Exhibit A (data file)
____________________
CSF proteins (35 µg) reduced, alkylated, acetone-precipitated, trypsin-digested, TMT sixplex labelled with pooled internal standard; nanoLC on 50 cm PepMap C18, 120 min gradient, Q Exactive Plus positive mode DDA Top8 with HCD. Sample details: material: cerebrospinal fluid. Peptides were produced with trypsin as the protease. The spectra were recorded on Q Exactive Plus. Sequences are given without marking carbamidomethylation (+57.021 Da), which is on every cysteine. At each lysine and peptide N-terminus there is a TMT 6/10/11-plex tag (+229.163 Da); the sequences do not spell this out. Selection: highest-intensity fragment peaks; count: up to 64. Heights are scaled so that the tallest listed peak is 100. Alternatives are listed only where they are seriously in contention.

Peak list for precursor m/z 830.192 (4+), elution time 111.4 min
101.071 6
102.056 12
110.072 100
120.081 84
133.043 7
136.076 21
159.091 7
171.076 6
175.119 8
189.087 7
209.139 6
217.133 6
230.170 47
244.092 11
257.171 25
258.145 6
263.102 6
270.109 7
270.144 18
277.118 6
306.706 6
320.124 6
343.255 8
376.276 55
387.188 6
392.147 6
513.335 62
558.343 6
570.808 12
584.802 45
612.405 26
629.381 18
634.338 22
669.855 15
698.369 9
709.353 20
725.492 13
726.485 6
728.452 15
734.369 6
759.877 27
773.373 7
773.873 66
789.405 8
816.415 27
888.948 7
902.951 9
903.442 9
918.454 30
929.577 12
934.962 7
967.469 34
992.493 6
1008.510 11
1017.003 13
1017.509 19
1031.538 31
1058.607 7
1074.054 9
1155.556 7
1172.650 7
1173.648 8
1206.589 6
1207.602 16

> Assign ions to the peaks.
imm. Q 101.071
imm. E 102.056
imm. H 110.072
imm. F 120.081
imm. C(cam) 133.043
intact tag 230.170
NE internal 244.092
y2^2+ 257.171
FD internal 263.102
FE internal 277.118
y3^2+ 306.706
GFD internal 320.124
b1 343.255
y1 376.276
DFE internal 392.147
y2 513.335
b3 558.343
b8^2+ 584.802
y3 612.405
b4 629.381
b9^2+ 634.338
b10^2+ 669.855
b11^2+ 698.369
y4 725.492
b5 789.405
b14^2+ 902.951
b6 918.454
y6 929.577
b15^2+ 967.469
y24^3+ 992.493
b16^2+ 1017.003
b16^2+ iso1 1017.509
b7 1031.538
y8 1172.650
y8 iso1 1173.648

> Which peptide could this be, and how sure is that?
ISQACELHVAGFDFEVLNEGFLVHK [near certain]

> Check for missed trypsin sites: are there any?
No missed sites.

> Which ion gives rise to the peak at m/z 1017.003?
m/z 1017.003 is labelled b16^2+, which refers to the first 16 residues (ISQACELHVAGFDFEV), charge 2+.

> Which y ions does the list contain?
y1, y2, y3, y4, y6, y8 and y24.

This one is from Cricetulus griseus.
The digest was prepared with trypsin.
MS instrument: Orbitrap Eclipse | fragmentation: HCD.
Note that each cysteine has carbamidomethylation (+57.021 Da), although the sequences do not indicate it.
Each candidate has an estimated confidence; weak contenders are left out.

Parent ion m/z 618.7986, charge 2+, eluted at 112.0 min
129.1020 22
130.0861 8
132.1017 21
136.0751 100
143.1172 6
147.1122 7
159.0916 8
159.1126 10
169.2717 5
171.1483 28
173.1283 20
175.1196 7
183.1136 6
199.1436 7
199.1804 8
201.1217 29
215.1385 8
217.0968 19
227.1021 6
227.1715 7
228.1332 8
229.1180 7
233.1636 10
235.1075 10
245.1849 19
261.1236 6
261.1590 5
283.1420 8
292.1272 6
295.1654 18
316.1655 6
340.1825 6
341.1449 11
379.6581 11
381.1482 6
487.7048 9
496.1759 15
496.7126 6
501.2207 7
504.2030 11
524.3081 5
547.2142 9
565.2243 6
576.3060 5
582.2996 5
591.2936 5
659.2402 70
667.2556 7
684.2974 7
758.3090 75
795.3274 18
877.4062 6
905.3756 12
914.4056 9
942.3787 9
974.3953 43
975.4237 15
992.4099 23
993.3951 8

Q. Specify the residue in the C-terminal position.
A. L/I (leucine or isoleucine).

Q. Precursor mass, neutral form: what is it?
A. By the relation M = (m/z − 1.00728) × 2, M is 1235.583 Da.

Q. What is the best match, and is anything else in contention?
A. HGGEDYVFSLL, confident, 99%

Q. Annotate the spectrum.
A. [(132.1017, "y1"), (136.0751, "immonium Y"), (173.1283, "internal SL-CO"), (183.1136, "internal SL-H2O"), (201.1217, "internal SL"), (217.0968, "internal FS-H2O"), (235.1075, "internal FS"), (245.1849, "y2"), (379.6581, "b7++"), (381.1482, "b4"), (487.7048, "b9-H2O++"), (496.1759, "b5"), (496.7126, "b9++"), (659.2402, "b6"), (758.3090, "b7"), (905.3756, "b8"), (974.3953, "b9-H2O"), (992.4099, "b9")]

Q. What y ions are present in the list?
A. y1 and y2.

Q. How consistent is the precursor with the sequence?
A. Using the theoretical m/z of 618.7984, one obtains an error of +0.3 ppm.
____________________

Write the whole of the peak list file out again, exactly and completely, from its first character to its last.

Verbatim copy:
CSF proteins (35 µg) reduced, alkylated, acetone-precipitated, trypsin-digested, TMT sixplex labelled with pooled internal standard; nanoLC on 50 cm PepMap C18, 120 min gradient, Q Exactive Plus positive mode DDA Top8 with HCD. Sample details: material: cerebrospinal fluid. Peptides were produced with trypsin as the protease. The spectra were recorded on Q Exactive Plus. Sequences are given without marking carbamidomethylation (+57.021 Da), which is on every cysteine. At each lysine and peptide N-terminus there is a TMT 6/10/11-plex tag (+229.163 Da); the sequences do not spell this out. Selection: highest-intensity fragment peaks; count: up to 64. Heights are scaled so that the tallest listed peak is 100. Alternatives are listed only where they are seriously in contention.

Peak list for precursor m/z 830.192 (4+), elution time 111.4 min
101.071 6
102.056 12
110.072 100
120.081 84
133.043 7
136.076 21
159.091 7
171.076 6
175.119 8
189.087 7
209.139 6
217.133 6
230.170 47
244.092 11
257.171 25
258.145 6
263.102 6
270.109 7
270.144 18
277.118 6
306.706 6
320.124 6
343.255 8
376.276 55
387.188 6
392.147 6
513.335 62
558.343 6
570.808 12
584.802 45
612.405 26
629.381 18
634.338 22
669.855 15
698.369 9
709.353 20
725.492 13
726.485 6
728.452 15
734.369 6
759.877 27
773.373 7
773.873 66
789.405 8
816.415 27
888.948 7
902.951 9
903.442 9
918.454 30
929.577 12
934.962 7
967.469 34
992.493 6
1008.510 11
1017.003 13
1017.509 19
1031.538 31
1058.607 7
1074.054 9
1155.556 7
1172.650 7
1173.648 8
1206.589 6
1207.602 16

> Assign ions to the peaks.
imm. Q 101.071
imm. E 102.056
imm. H 110.072
imm. F 120.081
imm. C(cam) 133.043
intact tag 230.170
NE internal 244.092
y2^2+ 257.171
FD internal 263.102
FE internal 277.118
y3^2+ 306.706
GFD internal 320.124
b1 343.255
y1 376.276
DFE internal 392.147
y2 513.335
b3 558.343
b8^2+ 584.802
y3 612.405
b4 629.381
b9^2+ 634.338
b10^2+ 669.855
b11^2+ 698.369
y4 725.492
b5 789.405
b14^2+ 902.951
b6 918.454
y6 929.577
b15^2+ 967.469
y24^3+ 992.493
b16^2+ 1017.003
b16^2+ iso1 1017.509
b7 1031.538
y8 1172.650
y8 iso1 1173.648

> Which peptide could this be, and how sure is that?
ISQACELHVAGFDFEVLNEGFLVHK [near certain]

> Check for missed trypsin sites: are there any?
No missed sites.

> Which ion gives rise to the peak at m/z 1017.003?
m/z 1017.003 is labelled b16^2+, which refers to the first 16 residues (ISQACELHVAGFDFEV), charge 2+.

> Which y ions does the list contain?
y1, y2, y3, y4, y6, y8 and y24.

This one is from Cricetulus griseus.
The digest was prepared with trypsin.
MS instrument: Orbitrap Eclipse | fragmentation: HCD.
Note that each cysteine has carbamidomethylation (+57.021 Da), although the sequences do not indicate it.
Each candidate has an estimated confidence; weak contenders are left out.

Parent ion m/z 618.7986, charge 2+, eluted at 112.0 min
129.1020 22
130.0861 8
132.1017 21
136.0751 100
143.1172 6
147.1122 7
159.0916 8
159.1126 10
169.2717 5
171.1483 28
173.1283 20
175.1196 7
183.1136 6
199.1436 7
199.1804 8
201.1217 29
215.1385 8
217.0968 19
227.1021 6
227.1715 7
228.1332 8
229.1180 7
233.1636 10
235.1075 10
245.1849 19
261.1236 6
261.1590 5
283.1420 8
292.1272 6
295.1654 18
316.1655 6
340.1825 6
341.1449 11
379.6581 11
381.1482 6
487.7048 9
496.1759 15
496.7126 6
501.2207 7
504.2030 11
524.3081 5
547.2142 9
565.2243 6
576.3060 5
582.2996 5
591.2936 5
659.2402 70
667.2556 7
684.2974 7
758.3090 75
795.3274 18
877.4062 6
905.3756 12
914.4056 9
942.3787 9
974.3953 43
975.4237 15
992.4099 23
993.3951 8

Q. Specify the residue in the C-terminal position.
A. L/I (leucine or isoleucine).

Q. Precursor mass, neutral form: what is it?
A. By the relation M = (m/z − 1.00728) × 2, M is 1235.583 Da.

Q. What is the best match, and is anything else in contention?
A. HGGEDYVFSLL, confident, 99%

Q. Annotate the spectrum.
A. [(132.1017, "y1"), (136.0751, "immonium Y"), (173.1283, "internal SL-CO"), (183.1136, "internal SL-H2O"), (201.1217, "internal SL"), (217.0968, "internal FS-H2O"), (235.1075, "internal FS"), (245.1849, "y2"), (379.6581, "b7++"), (381.1482, "b4"), (487.7048, "b9-H2O++"), (496.1759, "b5"), (496.7126, "b9++"), (659.2402, "b6"), (758.3090, "b7"), (905.3756, "b8"), (974.3953, "b9-H2O"), (992.4099, "b9")]

Q. What y ions are present in the list?
A. y1 and y2.

Q. How consistent is the precursor with the sequence?
A. Using the theoretical m/z of 618.7984, one obtains an error of +0.3 ppm.